More About Judith S. Wallerstein, Julia M. Lewis & Sandra Blakeslee

Register your artisan biography and upload your photo! Judith S. Wallerstein is the founder and executive director of the Center for the Family in Transition. She is senior lecturer emerita at the School of Social Welfare at the University of California at Berkeley, where she has taught for twenty-six years. She has spoken with more divorced families than anyone in the nation, and lectured to thousands of family court judges, attorneys, mental health professionals, mediators, and educators. She has appeared on Oprah, the Today show, and Good Morning America, among others. She is the author, with Sandra Blakeslee, of the national bestsellers The Good Marriage: How and Why Love Lasts and Second Chances: Men, Women, and Children a Decade After Divorce; with Blakeslee and Julia M. Lewis of the bestseller The Unexpected Legacy of Divorce: A 25-Year Landmark Study; and, with Dr. Joan Berlin Kelly, of Surviving the Breakup: How Children and Parents Cope with Divorce. She lives in Belvedere, California.

Sandra Blakeslee is an award-winning science writer who contributes regularly to the New York Times. She lives in Santa Fe, New Mexico.

Judith S. Wallerstein currently resides in Belvedere, in the state of California.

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Product Categories

1Books > Subjects > Health, Mind & Body > Psychology & Counseling > General
2Books > Subjects > Health, Mind & Body > Psychology & Counseling > Social Psychology & Interactions
3Books > Subjects > Nonfiction > Social Sciences > Sociology
4Books > Subjects > Parenting & Families > Family Relationships > Divorce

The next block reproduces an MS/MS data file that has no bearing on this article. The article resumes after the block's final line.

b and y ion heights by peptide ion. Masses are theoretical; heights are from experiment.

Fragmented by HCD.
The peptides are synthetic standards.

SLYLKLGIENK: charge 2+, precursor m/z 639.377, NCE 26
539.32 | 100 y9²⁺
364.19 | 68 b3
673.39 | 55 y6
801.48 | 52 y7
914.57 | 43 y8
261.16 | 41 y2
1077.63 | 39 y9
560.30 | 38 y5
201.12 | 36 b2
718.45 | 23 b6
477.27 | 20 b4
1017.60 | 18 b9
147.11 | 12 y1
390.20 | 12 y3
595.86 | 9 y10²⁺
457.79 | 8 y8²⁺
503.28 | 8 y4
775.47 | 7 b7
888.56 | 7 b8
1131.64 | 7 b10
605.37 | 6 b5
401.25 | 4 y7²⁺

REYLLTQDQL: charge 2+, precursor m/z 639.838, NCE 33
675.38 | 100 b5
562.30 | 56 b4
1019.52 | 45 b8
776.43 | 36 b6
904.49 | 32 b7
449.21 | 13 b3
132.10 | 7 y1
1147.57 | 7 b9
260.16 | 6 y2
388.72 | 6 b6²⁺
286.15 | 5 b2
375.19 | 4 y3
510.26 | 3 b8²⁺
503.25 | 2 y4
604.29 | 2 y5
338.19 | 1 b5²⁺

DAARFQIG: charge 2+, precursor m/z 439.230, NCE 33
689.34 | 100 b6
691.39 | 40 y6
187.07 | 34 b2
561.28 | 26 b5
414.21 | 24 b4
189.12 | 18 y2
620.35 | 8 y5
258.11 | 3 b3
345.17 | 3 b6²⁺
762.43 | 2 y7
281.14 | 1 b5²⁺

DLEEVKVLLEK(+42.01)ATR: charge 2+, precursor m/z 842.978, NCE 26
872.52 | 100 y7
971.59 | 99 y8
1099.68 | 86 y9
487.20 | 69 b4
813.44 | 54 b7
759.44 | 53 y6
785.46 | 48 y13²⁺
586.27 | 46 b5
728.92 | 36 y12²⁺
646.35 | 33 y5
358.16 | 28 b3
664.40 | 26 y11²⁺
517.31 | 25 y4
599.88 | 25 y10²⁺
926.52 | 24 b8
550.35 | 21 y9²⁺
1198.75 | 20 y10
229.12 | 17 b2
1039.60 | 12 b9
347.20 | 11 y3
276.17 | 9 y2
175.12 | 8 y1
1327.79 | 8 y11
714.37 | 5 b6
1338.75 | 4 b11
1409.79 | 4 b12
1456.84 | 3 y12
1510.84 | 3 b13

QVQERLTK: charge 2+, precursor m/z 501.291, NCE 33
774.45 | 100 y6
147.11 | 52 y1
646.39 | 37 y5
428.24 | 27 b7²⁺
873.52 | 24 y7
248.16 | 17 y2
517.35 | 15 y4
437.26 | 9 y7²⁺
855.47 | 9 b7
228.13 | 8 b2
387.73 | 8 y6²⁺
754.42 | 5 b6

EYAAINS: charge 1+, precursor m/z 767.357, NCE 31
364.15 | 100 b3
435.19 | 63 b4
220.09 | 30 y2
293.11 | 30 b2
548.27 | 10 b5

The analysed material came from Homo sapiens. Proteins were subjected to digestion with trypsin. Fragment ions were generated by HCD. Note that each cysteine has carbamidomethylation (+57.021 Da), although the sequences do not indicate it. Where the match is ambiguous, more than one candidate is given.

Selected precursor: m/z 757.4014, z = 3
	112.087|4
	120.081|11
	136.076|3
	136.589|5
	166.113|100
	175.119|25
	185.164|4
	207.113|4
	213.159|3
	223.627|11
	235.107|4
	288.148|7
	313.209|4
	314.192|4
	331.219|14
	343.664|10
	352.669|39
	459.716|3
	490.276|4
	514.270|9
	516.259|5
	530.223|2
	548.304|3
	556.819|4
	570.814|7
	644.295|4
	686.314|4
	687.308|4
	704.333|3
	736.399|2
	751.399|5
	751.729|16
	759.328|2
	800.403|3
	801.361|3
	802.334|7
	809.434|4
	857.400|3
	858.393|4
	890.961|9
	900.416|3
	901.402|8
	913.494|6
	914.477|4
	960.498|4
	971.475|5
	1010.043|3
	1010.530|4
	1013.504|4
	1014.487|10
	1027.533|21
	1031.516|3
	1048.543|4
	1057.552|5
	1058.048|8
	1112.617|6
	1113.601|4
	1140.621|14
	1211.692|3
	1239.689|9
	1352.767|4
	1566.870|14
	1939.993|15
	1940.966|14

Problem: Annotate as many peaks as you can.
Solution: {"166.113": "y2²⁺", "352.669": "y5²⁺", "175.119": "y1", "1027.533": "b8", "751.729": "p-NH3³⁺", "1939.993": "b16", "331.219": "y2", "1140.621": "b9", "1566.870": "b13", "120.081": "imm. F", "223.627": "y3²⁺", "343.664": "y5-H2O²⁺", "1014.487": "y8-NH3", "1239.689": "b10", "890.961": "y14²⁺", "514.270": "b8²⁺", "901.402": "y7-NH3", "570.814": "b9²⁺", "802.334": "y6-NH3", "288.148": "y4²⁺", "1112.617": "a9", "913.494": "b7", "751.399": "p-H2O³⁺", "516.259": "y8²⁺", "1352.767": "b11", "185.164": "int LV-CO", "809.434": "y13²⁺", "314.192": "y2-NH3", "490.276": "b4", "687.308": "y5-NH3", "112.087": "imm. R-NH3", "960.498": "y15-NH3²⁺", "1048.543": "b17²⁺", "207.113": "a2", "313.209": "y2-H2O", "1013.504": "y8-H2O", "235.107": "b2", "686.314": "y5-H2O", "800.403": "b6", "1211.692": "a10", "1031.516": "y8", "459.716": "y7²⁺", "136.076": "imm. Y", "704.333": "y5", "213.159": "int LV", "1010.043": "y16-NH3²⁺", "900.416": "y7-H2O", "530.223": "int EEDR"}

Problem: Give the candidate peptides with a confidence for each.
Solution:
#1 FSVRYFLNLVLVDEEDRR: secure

Reviews - What do customers think about The Unexpected Legacy of Divorce: A 25 Year Landmark Study?

very good  Mar 12, 2008
this book provides an excellent examination of some of the ways in which divorce affects children whose parents have divorced. it provides outstanding longitudinal data over, is it 25 years, for many people. the text goes into great detail on the authors' observations and descriptions of individuals' developmental struggles. it is acknowledged by the authors that development can be challenging for all children, whether parents are happily married, whether they are bitterly married, or they divorce. most of the text discusses perhaps half dozen of the dozens of children included in the study. while a fascinating qualitative text, i yearn for more hard data comparing all children, those whose parents remained married, and those whose parent divorced. i also wish that the text would have elaborated upon, or even mentioned, the other dozens of children not discussed. the authors cite that economic struggles plague many families of divorce. the effects of economics on problems developed by the children, while difficult to isolate, should have, at least, been mentioned. overall, the conclusions reached are logical, consistent with the findings throughout the text, and (perhaps most importantly :)) they are consistent with my beliefs. overall, this is an excellent qualitative book that describes the authors' impressions of the effects of divorce on select children.